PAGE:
Procedural learning refers to the ability to learn new perceptual, motor or cognitive skills. While many studies have explored procedural learning abilities in patients with different types of brain damage, the cognitive mechanisms involved in the acquisition of a new skill are still not well understood. The present review focuses on the conditions that optimise skill acquisition, and more specifically on the contextual interference effect (CIE), which refers to the advantage of a 'random' over a 'blocked' practice condition in skill learning tasks. According to both the 'elaboration' and 'reconstruction' hypotheses, the CIE can be explained by the fact that the random schedule requires more cognitive activity than the blocked one. However, if the CIE has been consistently demonstrated in laboratory studies, it is not so clear in field-based studies. We discuss this 'laboratory and field dilemma', and suggest that two main factors – task complexity and individual variables – may explain the discrepancy between the two types of studies.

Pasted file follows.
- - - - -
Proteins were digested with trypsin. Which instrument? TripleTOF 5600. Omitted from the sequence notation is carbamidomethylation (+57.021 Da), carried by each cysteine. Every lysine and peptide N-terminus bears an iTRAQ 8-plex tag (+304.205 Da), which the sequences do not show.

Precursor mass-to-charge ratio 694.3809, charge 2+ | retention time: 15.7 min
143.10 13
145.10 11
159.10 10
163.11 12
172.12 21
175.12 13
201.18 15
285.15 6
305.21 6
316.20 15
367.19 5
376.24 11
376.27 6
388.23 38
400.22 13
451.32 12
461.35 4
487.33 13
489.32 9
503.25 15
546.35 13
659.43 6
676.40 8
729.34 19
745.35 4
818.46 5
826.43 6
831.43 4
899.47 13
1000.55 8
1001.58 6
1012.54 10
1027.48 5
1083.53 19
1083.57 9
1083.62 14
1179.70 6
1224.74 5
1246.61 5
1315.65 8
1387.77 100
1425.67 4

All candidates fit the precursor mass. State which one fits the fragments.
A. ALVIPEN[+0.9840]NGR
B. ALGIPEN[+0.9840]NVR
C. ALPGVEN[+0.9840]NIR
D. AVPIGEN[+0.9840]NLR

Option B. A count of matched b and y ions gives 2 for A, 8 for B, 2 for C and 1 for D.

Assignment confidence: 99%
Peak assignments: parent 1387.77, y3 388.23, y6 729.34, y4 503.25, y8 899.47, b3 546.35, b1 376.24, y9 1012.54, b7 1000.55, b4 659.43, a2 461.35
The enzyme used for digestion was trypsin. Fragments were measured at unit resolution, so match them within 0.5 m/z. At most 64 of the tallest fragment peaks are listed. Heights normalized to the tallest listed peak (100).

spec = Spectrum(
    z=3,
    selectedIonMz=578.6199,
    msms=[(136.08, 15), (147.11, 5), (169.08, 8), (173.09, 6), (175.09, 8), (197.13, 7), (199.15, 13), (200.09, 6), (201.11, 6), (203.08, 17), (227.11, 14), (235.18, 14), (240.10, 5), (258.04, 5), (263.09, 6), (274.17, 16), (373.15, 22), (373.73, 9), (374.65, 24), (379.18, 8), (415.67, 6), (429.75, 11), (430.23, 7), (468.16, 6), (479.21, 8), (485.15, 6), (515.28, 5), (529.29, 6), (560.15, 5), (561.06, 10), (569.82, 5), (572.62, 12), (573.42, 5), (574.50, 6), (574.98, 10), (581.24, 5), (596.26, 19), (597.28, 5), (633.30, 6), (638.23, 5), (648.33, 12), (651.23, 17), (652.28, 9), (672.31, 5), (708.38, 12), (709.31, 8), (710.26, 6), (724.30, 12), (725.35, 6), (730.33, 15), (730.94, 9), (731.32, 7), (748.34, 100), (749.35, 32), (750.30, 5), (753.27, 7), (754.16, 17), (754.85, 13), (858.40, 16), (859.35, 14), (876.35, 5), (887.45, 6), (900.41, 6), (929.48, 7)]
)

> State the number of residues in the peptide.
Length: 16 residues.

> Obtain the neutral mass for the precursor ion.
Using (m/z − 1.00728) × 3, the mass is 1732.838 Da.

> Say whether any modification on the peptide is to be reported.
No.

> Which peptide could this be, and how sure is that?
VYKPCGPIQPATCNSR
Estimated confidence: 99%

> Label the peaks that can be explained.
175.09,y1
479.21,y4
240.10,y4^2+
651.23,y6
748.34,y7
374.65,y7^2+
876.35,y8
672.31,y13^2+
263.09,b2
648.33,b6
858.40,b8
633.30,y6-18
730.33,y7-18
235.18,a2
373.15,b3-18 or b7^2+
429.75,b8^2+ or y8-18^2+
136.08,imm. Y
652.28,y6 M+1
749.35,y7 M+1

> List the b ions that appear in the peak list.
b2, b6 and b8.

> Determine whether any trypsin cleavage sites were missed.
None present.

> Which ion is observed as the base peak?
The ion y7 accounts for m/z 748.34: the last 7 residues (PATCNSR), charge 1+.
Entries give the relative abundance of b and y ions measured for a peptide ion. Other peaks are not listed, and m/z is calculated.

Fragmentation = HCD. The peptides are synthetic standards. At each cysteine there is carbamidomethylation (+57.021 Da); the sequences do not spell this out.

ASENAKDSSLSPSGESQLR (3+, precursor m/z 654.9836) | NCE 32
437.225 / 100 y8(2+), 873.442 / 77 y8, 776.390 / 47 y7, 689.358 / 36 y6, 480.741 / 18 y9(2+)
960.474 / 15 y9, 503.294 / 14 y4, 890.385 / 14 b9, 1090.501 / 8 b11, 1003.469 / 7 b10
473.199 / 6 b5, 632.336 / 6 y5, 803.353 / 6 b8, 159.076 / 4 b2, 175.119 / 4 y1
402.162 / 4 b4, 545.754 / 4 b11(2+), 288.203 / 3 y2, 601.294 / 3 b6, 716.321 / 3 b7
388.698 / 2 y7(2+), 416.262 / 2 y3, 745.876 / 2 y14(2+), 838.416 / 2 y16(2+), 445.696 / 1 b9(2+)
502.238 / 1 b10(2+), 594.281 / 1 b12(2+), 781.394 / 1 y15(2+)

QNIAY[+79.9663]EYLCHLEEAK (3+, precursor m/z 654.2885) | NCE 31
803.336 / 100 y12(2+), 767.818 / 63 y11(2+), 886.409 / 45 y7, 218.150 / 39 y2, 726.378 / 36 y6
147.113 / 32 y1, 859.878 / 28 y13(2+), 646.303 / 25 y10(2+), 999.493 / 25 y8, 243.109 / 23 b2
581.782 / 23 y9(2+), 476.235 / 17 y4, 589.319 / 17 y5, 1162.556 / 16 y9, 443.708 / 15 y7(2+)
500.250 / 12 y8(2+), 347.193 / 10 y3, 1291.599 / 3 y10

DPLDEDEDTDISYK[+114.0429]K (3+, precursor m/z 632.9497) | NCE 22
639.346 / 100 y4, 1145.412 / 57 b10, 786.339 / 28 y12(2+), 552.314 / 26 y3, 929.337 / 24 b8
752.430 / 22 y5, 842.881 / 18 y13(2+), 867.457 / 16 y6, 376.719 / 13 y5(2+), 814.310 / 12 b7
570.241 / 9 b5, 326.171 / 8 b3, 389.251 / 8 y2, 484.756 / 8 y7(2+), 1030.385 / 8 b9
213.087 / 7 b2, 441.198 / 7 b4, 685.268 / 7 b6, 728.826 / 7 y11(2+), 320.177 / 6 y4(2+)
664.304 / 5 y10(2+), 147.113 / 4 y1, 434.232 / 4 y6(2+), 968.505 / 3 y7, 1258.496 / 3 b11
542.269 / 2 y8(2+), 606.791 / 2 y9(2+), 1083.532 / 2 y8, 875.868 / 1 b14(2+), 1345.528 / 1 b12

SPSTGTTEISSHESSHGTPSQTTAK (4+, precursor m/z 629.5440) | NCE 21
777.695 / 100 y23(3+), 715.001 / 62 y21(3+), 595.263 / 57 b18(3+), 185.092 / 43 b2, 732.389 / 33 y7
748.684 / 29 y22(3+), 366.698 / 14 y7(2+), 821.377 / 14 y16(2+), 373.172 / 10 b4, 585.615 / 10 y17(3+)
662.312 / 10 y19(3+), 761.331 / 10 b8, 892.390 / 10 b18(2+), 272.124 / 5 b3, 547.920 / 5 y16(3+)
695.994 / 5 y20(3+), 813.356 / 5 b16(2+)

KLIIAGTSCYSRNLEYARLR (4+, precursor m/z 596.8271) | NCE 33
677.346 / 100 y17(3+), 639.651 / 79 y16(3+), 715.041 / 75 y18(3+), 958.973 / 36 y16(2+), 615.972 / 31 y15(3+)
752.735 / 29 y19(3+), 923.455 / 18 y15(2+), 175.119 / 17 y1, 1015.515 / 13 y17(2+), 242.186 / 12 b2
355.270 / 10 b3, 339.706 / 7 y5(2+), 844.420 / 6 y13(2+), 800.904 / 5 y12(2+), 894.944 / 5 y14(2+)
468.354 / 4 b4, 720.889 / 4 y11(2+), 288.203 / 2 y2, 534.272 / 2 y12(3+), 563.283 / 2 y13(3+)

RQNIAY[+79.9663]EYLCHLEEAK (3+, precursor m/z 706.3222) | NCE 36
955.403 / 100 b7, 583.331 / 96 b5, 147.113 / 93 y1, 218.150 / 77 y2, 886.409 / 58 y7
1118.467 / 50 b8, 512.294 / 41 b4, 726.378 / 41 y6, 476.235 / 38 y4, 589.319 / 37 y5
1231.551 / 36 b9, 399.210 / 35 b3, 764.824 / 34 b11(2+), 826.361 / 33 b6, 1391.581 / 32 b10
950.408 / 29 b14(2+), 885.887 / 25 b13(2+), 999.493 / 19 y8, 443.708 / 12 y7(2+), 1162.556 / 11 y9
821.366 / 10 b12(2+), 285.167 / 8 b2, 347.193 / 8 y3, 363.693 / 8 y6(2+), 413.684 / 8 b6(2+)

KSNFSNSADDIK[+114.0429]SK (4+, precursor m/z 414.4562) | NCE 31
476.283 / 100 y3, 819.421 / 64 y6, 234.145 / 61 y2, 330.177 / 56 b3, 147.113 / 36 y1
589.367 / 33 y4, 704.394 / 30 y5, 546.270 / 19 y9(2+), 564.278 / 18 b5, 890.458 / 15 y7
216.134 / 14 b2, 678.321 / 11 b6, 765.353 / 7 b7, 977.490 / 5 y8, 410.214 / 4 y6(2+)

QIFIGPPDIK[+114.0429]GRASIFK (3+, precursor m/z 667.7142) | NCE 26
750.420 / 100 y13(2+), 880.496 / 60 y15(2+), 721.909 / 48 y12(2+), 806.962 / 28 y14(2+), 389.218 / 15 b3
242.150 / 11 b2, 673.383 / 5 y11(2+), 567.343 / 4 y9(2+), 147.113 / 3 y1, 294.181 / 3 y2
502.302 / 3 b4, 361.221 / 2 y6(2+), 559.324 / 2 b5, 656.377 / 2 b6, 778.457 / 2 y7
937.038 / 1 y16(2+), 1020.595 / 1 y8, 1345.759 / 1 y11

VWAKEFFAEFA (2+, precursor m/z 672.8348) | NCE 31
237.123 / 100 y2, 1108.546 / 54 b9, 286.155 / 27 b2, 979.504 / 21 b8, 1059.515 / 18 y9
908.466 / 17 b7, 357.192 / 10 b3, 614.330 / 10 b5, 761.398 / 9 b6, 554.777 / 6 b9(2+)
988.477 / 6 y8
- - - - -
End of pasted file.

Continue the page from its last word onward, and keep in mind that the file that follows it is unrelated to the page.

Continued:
How to Cite:
Merbah, S. and Meulemans, T., 2011. Learning a Motor Skill: Effects of Blocked Versus Random Practice a Review. Psychologica Belgica, 51(1), pp.15–48. DOI: http://doi.org/10.5334/pb-51-1-15